A superlative album. It’s actually a toss-up for me between this album and ‘Low Spark of High Heeled Boys’ as to which is Traffic’s best recording, but it really doesn’t matter. I’ll take both. Anyway, it is quite ballsy that a rock band of Traffic’s stature should title their album and include a 6.5 minute long version of a 16th century song — an allegory on the cultivation of barley and it alcoholic after-effects. Yet, it works; in fact, I prefer this version of John Barleycorn to that of Martin Carthy, Fairport Convention or Steeleye Span, it is that good. But most of the album is far more jazzier than folky, a compliment to the diversity of Traffic. ‘Glad’ is exactly what its title implies: a joyous and jazzy romp with one of the nicest piano sequences in rock ‘n’ roll. ‘Glad’ segues seamlessly into ‘Freedom Rider’ another bit of jazz fusion, and an excellent vocal bookend to the instrumental ‘Glad’. ‘Empty Pages’ presents Traffic at its most…ummm…’Trafficesque’. It is a quintessential Traffic tune.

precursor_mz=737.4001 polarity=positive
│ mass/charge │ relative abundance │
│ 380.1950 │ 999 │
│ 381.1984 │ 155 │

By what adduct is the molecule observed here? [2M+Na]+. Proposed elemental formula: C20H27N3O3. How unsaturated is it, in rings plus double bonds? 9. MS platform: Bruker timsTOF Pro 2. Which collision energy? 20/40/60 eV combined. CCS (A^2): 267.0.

And this is the quintessential Traffic album: compositionally diverse, catchy riffing and a musical virtuousity that one does not find in the later ages of rock. As a matter of fact, an argument can be made that this type of album can no longer be made, due to the reliance on strict genre-defining output and the lack of musical diversification in the current crop of rock musicians. I hate the wanking 21st century. —Dark Elf